Researchers found that patients with newly diagnosed type 2 diabetes who achieve early and maintained HbA1C control between 6.5% and 7% were at a reduced likelihood of experiencing a cardiovascular event than those who maintain an aggressive or poor glycemic control. The findings in Current Medical Research and Opinion, based on data from 11,426 patients, also showed that aggressive glucose control increases macrovascular risk among those with a longer diabetes duration and those with poor glycemic control at the time of the intensive therapy initiation.
The Journal of the American College of Cardiology published new guidance from the American College of Cardiology on the management of patients who experience bleeding while taking anticoagulants. Risks and benefits, as well as the initial indications for starting anticoagulation, should be reconsidered before restarting the drugs, according to the guidance.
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A study in JAMA Cardiology showed that type 2 diabetes patients with a higher urinary albumin-to-creatinine ratio experienced more cardiovascular events, such as CV death, hospitalization for heart failure, ischemic stroke or myocardial infarction, over an average follow-up of 2.1 years, compared with those who had a lower UARC. Researchers evaluated 15,760 patients and found that even low-level increases in UACR of up to 30 mg/g were associated with an increased CV risk and all-cause mortality, compared with a UACR of less than 10 mg/g.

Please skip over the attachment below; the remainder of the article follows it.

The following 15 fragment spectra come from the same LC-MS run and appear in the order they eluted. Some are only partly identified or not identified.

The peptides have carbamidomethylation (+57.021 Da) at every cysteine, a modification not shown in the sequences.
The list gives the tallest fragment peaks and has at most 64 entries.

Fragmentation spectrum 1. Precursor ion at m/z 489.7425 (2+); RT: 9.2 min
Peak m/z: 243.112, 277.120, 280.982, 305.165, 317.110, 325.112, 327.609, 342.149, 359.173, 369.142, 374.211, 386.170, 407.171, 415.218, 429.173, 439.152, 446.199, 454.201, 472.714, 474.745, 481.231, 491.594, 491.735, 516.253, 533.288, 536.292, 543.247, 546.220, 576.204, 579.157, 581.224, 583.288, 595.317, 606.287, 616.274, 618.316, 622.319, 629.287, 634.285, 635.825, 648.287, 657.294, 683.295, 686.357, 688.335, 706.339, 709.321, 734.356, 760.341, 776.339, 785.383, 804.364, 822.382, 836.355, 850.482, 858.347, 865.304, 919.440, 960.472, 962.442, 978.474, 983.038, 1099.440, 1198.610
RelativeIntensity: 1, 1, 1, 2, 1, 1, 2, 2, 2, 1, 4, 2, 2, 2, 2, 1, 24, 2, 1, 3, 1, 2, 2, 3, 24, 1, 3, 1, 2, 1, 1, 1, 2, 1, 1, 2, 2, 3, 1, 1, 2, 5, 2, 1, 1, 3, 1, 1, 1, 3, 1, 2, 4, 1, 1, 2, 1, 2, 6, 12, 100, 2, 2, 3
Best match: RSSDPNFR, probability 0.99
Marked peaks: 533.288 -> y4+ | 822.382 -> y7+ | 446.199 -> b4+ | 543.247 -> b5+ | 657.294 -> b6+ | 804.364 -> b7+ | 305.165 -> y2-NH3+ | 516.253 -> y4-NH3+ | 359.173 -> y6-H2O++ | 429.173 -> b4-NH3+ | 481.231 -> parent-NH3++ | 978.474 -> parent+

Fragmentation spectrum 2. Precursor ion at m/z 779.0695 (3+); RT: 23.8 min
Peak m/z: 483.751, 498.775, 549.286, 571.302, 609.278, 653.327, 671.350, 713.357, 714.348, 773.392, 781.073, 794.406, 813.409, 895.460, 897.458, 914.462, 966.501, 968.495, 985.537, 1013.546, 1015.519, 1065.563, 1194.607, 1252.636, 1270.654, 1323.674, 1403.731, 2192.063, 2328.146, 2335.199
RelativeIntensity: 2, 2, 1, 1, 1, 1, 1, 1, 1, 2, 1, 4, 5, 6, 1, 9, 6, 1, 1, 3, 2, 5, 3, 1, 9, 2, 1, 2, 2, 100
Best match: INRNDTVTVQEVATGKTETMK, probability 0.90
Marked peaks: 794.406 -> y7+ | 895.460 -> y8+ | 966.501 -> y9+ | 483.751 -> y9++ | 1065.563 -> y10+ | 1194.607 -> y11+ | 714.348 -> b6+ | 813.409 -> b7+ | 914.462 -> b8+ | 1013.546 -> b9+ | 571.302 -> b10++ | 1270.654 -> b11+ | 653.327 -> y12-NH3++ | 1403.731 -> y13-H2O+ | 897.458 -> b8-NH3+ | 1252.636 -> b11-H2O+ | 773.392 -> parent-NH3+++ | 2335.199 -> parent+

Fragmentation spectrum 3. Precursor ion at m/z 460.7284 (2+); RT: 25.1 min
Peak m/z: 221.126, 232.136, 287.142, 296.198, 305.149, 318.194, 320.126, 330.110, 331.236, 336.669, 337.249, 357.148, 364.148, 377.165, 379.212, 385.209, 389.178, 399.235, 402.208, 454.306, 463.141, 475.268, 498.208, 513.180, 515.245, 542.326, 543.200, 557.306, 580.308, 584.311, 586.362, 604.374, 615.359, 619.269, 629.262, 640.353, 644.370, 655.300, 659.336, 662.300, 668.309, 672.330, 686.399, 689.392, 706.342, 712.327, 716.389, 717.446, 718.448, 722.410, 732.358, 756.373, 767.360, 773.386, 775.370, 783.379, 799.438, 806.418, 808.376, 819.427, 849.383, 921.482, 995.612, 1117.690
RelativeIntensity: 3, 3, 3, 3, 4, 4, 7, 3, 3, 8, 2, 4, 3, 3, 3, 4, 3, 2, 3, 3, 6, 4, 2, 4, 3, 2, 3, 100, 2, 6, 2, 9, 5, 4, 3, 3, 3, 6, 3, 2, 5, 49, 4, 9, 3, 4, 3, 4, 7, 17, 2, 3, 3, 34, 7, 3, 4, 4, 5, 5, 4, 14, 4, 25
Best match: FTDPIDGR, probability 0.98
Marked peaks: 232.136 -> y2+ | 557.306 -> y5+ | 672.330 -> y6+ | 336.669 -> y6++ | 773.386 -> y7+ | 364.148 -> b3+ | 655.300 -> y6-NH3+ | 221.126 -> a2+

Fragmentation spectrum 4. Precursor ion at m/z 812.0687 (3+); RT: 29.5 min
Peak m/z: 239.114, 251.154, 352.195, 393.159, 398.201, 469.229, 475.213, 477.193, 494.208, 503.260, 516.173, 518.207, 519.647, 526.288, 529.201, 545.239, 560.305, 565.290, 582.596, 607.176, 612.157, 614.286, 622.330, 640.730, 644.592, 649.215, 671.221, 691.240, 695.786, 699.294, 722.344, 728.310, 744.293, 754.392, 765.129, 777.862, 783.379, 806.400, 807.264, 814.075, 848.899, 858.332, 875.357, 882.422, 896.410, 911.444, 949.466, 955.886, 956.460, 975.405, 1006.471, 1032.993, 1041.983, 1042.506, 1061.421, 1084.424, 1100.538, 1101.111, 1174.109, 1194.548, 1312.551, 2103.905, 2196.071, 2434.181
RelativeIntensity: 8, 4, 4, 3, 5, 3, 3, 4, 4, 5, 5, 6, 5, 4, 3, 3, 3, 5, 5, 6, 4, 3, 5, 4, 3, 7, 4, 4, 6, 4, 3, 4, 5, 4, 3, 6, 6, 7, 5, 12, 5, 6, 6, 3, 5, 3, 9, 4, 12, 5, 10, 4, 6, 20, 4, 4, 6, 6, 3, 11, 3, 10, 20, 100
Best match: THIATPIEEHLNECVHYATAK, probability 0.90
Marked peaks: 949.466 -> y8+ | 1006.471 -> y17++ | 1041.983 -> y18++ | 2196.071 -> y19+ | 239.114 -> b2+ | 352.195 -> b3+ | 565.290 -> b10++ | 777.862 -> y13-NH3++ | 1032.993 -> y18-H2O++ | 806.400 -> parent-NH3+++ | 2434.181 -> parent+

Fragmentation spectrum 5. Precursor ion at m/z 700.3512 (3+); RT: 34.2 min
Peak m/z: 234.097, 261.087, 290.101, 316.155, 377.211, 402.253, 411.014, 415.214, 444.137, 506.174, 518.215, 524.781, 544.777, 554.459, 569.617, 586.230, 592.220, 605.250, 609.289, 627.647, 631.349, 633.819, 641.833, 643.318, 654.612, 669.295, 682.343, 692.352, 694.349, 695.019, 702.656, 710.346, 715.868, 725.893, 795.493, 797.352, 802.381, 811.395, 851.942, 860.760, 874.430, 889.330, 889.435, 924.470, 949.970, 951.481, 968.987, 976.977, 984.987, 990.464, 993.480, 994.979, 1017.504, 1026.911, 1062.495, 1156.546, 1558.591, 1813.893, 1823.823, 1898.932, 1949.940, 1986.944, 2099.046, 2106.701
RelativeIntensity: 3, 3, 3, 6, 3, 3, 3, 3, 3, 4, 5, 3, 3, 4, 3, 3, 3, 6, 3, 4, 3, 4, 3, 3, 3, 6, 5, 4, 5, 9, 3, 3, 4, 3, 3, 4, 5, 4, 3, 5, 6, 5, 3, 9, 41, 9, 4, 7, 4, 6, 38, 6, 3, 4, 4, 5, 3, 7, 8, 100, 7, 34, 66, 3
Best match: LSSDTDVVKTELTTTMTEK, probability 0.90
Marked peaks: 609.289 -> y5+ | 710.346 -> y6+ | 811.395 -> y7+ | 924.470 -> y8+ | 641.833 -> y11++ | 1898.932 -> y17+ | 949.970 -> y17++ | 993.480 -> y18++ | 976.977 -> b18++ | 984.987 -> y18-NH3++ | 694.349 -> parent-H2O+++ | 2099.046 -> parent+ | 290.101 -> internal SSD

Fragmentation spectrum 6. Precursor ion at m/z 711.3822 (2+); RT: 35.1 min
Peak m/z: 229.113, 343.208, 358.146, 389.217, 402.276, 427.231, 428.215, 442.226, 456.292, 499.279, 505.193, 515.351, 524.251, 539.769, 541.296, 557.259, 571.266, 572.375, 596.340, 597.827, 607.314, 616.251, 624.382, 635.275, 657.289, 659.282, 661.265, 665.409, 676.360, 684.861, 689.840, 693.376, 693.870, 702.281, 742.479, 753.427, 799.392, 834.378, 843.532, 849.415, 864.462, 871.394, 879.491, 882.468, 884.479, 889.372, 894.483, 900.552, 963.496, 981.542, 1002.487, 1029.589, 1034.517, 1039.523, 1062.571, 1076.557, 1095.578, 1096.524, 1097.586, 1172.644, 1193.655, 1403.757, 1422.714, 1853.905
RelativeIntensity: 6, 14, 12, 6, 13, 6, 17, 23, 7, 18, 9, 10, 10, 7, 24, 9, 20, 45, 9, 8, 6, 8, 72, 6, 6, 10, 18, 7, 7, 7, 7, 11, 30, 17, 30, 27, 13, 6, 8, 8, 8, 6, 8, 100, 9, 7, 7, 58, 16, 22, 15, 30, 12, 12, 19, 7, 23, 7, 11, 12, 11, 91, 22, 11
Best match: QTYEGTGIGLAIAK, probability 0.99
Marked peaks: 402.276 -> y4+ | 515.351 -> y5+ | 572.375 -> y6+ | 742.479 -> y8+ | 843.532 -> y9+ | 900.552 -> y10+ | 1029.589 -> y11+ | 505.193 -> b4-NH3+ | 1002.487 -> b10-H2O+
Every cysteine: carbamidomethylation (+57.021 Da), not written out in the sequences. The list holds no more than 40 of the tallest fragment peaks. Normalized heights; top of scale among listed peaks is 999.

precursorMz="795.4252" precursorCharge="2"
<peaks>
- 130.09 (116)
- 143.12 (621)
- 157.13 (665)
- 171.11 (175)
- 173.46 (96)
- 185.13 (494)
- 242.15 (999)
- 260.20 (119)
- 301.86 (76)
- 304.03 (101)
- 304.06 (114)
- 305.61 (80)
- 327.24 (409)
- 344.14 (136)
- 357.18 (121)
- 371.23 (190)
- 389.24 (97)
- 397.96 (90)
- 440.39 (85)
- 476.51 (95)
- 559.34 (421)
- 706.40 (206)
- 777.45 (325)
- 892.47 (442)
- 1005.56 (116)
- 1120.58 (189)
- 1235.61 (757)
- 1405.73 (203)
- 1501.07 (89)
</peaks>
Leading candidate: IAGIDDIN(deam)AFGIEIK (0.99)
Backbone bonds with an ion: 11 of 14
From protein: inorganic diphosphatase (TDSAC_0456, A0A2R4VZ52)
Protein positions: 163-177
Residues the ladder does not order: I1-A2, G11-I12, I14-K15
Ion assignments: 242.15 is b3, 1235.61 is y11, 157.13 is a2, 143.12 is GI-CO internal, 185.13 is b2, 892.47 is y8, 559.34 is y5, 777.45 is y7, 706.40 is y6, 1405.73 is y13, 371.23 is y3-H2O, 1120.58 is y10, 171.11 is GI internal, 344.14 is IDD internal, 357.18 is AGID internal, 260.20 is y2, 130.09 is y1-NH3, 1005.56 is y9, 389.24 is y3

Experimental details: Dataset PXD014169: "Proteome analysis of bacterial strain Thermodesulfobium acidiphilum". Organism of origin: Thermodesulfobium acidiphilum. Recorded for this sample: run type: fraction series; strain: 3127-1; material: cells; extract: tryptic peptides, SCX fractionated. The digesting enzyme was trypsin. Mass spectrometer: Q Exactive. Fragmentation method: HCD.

Surgery of any kind raises the risk of perioperative myocardial injury in older patients and in patients with heart disease, but the condition has subtle symptoms and is often missed, researchers reported in Circulation. A high-sensitivity troponin test can detect the condition, and researcher and cardiologist Christian Puelacher says management strategies should be tailored to the patient.
People who have health insurance under the Affordable Care Act and don't re-enroll by the Dec. 15 deadline will be automatically enrolled in the same plan or a similar one. Experts say that could leave people with a more costly plan they don't want, and they might not have a chance to change it as they have in the past.
Coordinated interventions that address social determinants of health in so-called health care superutilizers have saved state Medicaid programs more than $2 for every $1 invested, according to a National Governors Association analysis of a pilot program. Alaska and Puerto Rico reported substantial cost savings and improvements in beneficiary outcomes after just a year in the pilot program.